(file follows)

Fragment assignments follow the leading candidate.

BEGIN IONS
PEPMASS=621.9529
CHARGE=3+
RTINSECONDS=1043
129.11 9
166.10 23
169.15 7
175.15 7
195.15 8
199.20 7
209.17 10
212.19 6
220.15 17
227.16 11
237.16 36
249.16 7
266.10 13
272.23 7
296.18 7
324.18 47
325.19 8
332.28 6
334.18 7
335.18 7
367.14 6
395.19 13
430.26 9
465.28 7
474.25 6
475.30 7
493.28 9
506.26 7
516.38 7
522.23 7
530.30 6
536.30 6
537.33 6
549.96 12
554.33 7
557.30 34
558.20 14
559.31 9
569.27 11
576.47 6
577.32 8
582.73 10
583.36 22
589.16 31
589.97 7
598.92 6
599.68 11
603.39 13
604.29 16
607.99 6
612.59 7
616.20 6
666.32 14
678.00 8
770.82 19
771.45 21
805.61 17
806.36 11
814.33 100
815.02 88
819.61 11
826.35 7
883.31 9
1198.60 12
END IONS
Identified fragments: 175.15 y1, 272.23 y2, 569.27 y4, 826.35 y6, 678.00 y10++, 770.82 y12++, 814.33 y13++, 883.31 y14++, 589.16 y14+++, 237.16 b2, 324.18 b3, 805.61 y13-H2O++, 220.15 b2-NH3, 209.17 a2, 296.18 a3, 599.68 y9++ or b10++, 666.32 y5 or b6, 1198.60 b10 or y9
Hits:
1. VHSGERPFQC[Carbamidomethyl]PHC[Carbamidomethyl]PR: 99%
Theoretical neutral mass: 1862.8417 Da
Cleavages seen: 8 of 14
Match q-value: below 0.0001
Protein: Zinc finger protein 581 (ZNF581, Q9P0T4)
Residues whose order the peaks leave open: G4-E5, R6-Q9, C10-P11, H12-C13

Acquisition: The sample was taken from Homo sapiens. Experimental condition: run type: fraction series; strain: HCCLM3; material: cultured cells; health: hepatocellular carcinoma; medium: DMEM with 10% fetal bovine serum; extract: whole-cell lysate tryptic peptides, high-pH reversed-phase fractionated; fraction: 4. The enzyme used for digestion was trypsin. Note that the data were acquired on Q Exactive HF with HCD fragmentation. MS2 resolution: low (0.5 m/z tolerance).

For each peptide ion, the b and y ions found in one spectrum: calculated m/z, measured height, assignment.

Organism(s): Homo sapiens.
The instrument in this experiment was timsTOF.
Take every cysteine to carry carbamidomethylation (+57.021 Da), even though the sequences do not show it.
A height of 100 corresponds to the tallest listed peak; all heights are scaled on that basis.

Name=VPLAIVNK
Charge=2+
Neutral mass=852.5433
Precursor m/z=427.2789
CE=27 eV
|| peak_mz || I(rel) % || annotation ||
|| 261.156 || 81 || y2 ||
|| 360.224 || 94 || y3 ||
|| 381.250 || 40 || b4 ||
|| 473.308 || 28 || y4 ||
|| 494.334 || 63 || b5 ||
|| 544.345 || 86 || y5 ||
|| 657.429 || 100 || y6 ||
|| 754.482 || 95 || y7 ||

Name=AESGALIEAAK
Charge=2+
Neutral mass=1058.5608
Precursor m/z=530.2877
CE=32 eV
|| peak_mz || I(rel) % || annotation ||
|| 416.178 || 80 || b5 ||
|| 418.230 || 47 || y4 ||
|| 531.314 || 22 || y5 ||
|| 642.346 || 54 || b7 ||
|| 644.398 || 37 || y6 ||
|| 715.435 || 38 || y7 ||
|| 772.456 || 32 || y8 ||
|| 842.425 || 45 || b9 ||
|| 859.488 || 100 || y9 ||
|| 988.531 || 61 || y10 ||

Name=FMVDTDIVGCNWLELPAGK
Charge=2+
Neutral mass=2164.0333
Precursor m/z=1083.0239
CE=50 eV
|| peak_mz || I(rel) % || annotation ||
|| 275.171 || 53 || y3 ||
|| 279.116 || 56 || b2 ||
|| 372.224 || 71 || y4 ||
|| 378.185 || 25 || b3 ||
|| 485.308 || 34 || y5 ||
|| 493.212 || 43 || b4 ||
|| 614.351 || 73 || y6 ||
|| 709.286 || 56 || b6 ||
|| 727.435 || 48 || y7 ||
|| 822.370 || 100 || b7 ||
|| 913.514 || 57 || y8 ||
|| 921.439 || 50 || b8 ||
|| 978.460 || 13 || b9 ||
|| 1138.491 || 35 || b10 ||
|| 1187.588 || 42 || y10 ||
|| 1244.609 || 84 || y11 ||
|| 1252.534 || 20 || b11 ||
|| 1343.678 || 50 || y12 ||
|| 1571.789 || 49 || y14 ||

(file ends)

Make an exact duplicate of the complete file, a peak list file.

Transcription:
Fragment assignments follow the leading candidate.

BEGIN IONS
PEPMASS=621.9529
CHARGE=3+
RTINSECONDS=1043
129.11 9
166.10 23
169.15 7
175.15 7
195.15 8
199.20 7
209.17 10
212.19 6
220.15 17
227.16 11
237.16 36
249.16 7
266.10 13
272.23 7
296.18 7
324.18 47
325.19 8
332.28 6
334.18 7
335.18 7
367.14 6
395.19 13
430.26 9
465.28 7
474.25 6
475.30 7
493.28 9
506.26 7
516.38 7
522.23 7
530.30 6
536.30 6
537.33 6
549.96 12
554.33 7
557.30 34
558.20 14
559.31 9
569.27 11
576.47 6
577.32 8
582.73 10
583.36 22
589.16 31
589.97 7
598.92 6
599.68 11
603.39 13
604.29 16
607.99 6
612.59 7
616.20 6
666.32 14
678.00 8
770.82 19
771.45 21
805.61 17
806.36 11
814.33 100
815.02 88
819.61 11
826.35 7
883.31 9
1198.60 12
END IONS
Identified fragments: 175.15 y1, 272.23 y2, 569.27 y4, 826.35 y6, 678.00 y10++, 770.82 y12++, 814.33 y13++, 883.31 y14++, 589.16 y14+++, 237.16 b2, 324.18 b3, 805.61 y13-H2O++, 220.15 b2-NH3, 209.17 a2, 296.18 a3, 599.68 y9++ or b10++, 666.32 y5 or b6, 1198.60 b10 or y9
Hits:
1. VHSGERPFQC[Carbamidomethyl]PHC[Carbamidomethyl]PR: 99%
Theoretical neutral mass: 1862.8417 Da
Cleavages seen: 8 of 14
Match q-value: below 0.0001
Protein: Zinc finger protein 581 (ZNF581, Q9P0T4)
Residues whose order the peaks leave open: G4-E5, R6-Q9, C10-P11, H12-C13

Acquisition: The sample was taken from Homo sapiens. Experimental condition: run type: fraction series; strain: HCCLM3; material: cultured cells; health: hepatocellular carcinoma; medium: DMEM with 10% fetal bovine serum; extract: whole-cell lysate tryptic peptides, high-pH reversed-phase fractionated; fraction: 4. The enzyme used for digestion was trypsin. Note that the data were acquired on Q Exactive HF with HCD fragmentation. MS2 resolution: low (0.5 m/z tolerance).

For each peptide ion, the b and y ions found in one spectrum: calculated m/z, measured height, assignment.

Organism(s): Homo sapiens.
The instrument in this experiment was timsTOF.
Take every cysteine to carry carbamidomethylation (+57.021 Da), even though the sequences do not show it.
A height of 100 corresponds to the tallest listed peak; all heights are scaled on that basis.

Name=VPLAIVNK
Charge=2+
Neutral mass=852.5433
Precursor m/z=427.2789
CE=27 eV
|| peak_mz || I(rel) % || annotation ||
|| 261.156 || 81 || y2 ||
|| 360.224 || 94 || y3 ||
|| 381.250 || 40 || b4 ||
|| 473.308 || 28 || y4 ||
|| 494.334 || 63 || b5 ||
|| 544.345 || 86 || y5 ||
|| 657.429 || 100 || y6 ||
|| 754.482 || 95 || y7 ||

Name=AESGALIEAAK
Charge=2+
Neutral mass=1058.5608
Precursor m/z=530.2877
CE=32 eV
|| peak_mz || I(rel) % || annotation ||
|| 416.178 || 80 || b5 ||
|| 418.230 || 47 || y4 ||
|| 531.314 || 22 || y5 ||
|| 642.346 || 54 || b7 ||
|| 644.398 || 37 || y6 ||
|| 715.435 || 38 || y7 ||
|| 772.456 || 32 || y8 ||
|| 842.425 || 45 || b9 ||
|| 859.488 || 100 || y9 ||
|| 988.531 || 61 || y10 ||

Name=FMVDTDIVGCNWLELPAGK
Charge=2+
Neutral mass=2164.0333
Precursor m/z=1083.0239
CE=50 eV
|| peak_mz || I(rel) % || annotation ||
|| 275.171 || 53 || y3 ||
|| 279.116 || 56 || b2 ||
|| 372.224 || 71 || y4 ||
|| 378.185 || 25 || b3 ||
|| 485.308 || 34 || y5 ||
|| 493.212 || 43 || b4 ||
|| 614.351 || 73 || y6 ||
|| 709.286 || 56 || b6 ||
|| 727.435 || 48 || y7 ||
|| 822.370 || 100 || b7 ||
|| 913.514 || 57 || y8 ||
|| 921.439 || 50 || b8 ||
|| 978.460 || 13 || b9 ||
|| 1138.491 || 35 || b10 ||
|| 1187.588 || 42 || y10 ||
|| 1244.609 || 84 || y11 ||
|| 1252.534 || 20 || b11 ||
|| 1343.678 || 50 || y12 ||
|| 1571.789 || 49 || y14 ||